Measurement project topic
I’m studying the ever-elusive “smart grid”—how can we make appliances use energy more in tune with its peak production times, such as in tandem with home solar? While many customers don’t care, solar owners, especially in states that don’t allow net metering, increasingly want to make the most effective use of the energy they produce. Unfortunately, appliances & electric devices of all sorts don’t use. In an electrified home, charging of large battery banks like cars, stoves, & lawn care equipment (EGO etc) are frequently not time-dependent, and even tasks on computers like backups, content downloads, syncing, software updates, and more can be micro-scheduled for cheap, grid-friendly power usage.
Ideally, many more devices could implement a feature like iOS Clean Energy Charging without the vendor needing to learn a lot about electric grids, run power-intensive code that requires geolocation, or bake in assumptions about the current grid that won’t age well in home appliances. Instead, web-connected devices could ping an API, or communicate via smart home protocols like Matter or to smart electric panels like SPAN, the current status of the grid and ideal times to do more energy-intensive work.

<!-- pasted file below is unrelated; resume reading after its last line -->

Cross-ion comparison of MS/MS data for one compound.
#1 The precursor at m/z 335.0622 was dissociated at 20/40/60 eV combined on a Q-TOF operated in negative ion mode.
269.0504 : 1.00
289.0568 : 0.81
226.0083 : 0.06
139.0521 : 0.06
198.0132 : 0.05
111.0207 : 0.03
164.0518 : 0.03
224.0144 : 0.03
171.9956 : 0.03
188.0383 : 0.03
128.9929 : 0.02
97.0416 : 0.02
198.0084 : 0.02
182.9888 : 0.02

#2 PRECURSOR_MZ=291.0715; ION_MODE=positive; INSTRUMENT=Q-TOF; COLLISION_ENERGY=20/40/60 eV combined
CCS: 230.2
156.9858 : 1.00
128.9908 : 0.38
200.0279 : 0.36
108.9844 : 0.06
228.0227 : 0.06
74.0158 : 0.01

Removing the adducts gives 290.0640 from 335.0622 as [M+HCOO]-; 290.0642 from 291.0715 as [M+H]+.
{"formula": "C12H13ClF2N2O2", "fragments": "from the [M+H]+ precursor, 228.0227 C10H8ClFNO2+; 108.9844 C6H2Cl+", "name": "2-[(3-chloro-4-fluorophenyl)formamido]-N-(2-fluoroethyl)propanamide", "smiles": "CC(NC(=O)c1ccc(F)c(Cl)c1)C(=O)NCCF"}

I’m wondering if we could build a standardized API running on distributed, low-latency compute such as Vercel Edge Functions for connected devices of all sorts to query stocks-like data about recent highs & lows in pricing, predicted times of peak supply & demand, etc.
- On the pricing side: https://link.springer.com/article/10.1007/s40565-019-0508-7, https://www.mdpi.com/1996-1073/13/22/6138
While home for spring break, I could take measurements of home appliance energy loads and calculate cost-effectiveness of a smart grid inside the home for solar owners (my parents live in a forest so regrettably don’t have solar, but neighbors do & I can get rates from them), and how this could be built & deployed inside the home or broader-scale.